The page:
Another approach to enhancing yield and quality performance was attempted by FMC and included different sized components for the extractor. In particular, typical FMC juice extractors are available in so-called “one inch” and “three-quarter inch” versions. The measurement is the nominal dimension for the inner diameter of the lower cylindrical cutter. The upper cutter is sized slightly larger than the lower cutter. The peel clearance, that is, the space between the outer diameter of the upper cutter and adjacent upper cup portions, is typically the same for either one inch or three-quarter inch components, and is based upon the fruit. In an attempt to produce higher quality juice while still providing high yield, a seven-eighths inch lower cutter was made and used along with a standard sized upper cup for one inch extractor components. Accordingly, to provide the proper peel clearance, the wall thickness of the upper cutter was enlarged to about 0.094 inches. The thick-walled upper cutter also required a larger bore on the lower cup to provide adequate clearance. Unfortunately, even this attempted arrangement of components was not fully satisfactory in meeting juice quality and yield goals.
In view of the foregoing background, it is therefore an object of the present invention to provide a juice extractor and associated methods producing high quality juice and with a relatively high yield.
This and other objects, features, and advantages in accordance with the present invention are provided by a juice extractor including first and second cups being relatively movable along a reciprocal path of travel to compress fruit therebetween during juice extraction; a first cylindrical cutting blade within a first cup bore and in spaced relation from adjacent portions of a first plurality of fingers to define a peel clearance for ejecting portions of a fruit peel therethrough; and a second cylindrical cutting blade within a second cup bore and being received within the first cylindrical cutting blade during juice extraction. Moreover, the first cylindrical cutting blade preferably has an inner diameter in a range of about 0.990 to 1.010 inches, and a wall thickness in a range of about 0.068 to 0.088 inches. The second cylindrical cutting blade preferably has an outer diameter to be received within the inner diameter of the first cylindrical cutting blade. These particular component sizes have been found to produce a desired relatively high yield and juice quality.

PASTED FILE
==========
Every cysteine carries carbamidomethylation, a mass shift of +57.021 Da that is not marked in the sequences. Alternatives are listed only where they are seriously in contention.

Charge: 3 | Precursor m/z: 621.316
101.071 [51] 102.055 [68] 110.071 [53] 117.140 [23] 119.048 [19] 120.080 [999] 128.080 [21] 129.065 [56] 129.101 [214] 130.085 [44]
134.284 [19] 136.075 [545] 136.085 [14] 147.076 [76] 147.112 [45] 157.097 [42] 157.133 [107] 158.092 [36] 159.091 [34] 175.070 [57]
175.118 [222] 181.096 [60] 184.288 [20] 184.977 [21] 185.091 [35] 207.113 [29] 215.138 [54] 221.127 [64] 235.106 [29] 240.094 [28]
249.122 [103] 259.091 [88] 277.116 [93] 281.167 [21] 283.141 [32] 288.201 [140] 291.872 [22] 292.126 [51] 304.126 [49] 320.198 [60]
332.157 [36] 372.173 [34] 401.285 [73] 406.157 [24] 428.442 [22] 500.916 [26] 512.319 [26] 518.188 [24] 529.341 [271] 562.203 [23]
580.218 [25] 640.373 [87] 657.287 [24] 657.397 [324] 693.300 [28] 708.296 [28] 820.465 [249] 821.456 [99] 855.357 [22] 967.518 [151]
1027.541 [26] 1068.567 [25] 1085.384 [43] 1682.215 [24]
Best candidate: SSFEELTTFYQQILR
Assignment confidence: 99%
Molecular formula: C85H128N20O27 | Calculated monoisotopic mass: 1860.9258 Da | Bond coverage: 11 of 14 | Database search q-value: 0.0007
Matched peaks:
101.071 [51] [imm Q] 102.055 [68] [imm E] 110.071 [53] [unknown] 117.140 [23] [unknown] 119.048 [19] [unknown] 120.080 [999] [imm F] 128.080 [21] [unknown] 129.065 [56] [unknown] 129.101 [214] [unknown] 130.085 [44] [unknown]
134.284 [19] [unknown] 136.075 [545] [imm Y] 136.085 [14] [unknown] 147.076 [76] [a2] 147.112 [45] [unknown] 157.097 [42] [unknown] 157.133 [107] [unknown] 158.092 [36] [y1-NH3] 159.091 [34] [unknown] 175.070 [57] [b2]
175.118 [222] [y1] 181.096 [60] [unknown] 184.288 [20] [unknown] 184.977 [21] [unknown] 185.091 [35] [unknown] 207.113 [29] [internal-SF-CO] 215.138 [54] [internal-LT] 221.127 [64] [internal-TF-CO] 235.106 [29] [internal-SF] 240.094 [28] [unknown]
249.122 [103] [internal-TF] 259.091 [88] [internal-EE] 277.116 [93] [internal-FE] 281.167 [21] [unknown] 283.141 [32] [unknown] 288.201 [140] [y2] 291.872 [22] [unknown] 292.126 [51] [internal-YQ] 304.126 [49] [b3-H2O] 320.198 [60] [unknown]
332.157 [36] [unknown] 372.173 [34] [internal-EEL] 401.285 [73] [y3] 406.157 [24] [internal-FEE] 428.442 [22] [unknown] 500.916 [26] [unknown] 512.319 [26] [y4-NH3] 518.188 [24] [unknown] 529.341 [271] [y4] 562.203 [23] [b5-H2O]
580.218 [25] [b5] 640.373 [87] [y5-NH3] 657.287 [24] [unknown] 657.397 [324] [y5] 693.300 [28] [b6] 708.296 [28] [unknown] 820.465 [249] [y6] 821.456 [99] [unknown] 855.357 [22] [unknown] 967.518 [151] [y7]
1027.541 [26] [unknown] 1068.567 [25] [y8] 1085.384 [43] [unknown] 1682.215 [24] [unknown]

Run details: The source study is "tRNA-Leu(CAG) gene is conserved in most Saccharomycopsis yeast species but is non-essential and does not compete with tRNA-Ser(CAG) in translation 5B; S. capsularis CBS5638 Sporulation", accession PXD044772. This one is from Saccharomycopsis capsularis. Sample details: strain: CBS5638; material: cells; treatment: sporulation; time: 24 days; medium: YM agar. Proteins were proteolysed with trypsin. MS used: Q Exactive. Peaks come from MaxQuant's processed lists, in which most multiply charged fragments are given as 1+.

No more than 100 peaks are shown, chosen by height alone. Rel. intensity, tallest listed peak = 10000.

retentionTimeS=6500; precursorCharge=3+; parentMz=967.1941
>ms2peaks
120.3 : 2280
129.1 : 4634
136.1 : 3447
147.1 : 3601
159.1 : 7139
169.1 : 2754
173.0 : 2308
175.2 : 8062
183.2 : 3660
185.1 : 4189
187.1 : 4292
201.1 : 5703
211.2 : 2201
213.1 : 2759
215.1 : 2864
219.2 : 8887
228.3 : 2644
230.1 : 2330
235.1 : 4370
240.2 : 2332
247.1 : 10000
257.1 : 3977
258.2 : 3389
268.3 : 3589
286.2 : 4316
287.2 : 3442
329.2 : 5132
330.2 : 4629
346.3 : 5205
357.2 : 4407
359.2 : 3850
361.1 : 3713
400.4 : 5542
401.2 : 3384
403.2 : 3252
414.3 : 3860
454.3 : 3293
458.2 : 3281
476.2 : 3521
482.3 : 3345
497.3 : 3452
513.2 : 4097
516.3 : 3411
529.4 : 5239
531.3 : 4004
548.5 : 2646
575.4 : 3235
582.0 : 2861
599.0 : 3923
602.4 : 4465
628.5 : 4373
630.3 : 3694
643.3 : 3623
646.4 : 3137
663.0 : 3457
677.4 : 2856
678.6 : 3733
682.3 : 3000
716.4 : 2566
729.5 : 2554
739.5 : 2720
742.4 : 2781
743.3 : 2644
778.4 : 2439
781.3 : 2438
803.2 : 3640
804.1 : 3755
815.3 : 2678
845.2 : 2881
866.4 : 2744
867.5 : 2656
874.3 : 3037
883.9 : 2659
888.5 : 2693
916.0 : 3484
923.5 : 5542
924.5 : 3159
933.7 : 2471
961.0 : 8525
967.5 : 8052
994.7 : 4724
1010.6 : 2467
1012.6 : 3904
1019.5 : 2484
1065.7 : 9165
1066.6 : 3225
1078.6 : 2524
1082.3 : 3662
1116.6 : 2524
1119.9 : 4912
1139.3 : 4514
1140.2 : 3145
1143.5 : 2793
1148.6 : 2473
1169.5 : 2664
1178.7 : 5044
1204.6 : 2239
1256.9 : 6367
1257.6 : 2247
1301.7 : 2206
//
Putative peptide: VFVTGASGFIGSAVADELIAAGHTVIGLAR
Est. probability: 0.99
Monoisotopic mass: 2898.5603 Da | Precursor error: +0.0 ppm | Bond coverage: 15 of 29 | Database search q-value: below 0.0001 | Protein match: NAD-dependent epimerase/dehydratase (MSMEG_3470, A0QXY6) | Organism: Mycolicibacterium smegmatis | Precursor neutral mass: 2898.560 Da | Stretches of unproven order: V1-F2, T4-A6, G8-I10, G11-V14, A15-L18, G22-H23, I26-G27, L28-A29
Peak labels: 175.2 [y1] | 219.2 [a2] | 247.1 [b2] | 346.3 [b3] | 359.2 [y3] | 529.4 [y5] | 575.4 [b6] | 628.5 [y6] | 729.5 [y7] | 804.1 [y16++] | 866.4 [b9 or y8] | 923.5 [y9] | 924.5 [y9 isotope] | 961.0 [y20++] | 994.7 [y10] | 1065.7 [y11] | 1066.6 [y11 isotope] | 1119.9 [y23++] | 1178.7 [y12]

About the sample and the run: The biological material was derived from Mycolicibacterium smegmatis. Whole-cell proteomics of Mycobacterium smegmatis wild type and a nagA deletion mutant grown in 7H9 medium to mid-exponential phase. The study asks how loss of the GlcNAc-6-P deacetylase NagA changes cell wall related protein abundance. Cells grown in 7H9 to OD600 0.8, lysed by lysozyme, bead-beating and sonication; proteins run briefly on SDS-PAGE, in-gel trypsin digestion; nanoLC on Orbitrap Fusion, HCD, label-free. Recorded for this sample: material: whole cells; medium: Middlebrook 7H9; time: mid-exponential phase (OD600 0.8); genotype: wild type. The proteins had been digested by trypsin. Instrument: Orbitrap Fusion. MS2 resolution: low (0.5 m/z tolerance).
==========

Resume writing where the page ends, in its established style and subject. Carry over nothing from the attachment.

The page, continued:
The inner diameter of the first cylindrical cutting blade may more preferably be in a range of about 0.997 to 1.003 inches. In addition, the wall thickness of the first cylindrical cutting blade may more preferably be in a range of about 0.075 to 0.081 inches.
The second cylindrical cutting blade may have an inner diameter in a range of about 0.845 to 0.905 inches, and, more preferably, in a range of about 0.878 to 0.884 inches. The peel clearance may be in a range of about 0.078 to 0.110 inches for most oranges, for example. The second cylindrical cutting blade may also have an outer diameter less than about 0.970 inches.
The first cutter may also include a core positioned within the first cylindrical cutting blade. The first cylindrical cutting blade, as well as the second cylindrical cutting blade may have a beveled cutting edge.
Another aspect relating to juice yield and quality relates to the second cutter and its mounting in the second cup. More particularly, the second cup may further include a ring base connected to the second plurality of fingers. The second cutter may include a flange mounting the second cylindrical cutting blade to the ring base at a level flush with or above adjacent portions of the ring base. Accordingly, portions of the peel and other debris may more readily clear from this area.
Yet another aspect relating to juice yield and quality relates to a construction of some first cutter embodiments. In these embodiments, the first cutter includes a first cutter base connected to the first cylindrical cutting blade. Moreover, the first cutter base may have at least one base opening therein to also more readily clear peel portions and other debris.
Other aspects of the invention relate to the cutter for use with the juice extractor and methods for making the cutter. The cutter may comprise a base, and a cylindrical cutting blade extending outwardly from the base and having an inner diameter in a range of about 0.990 to 1.010 inches, and a wall thickness in a range of about 0.068 to 0.088 inches.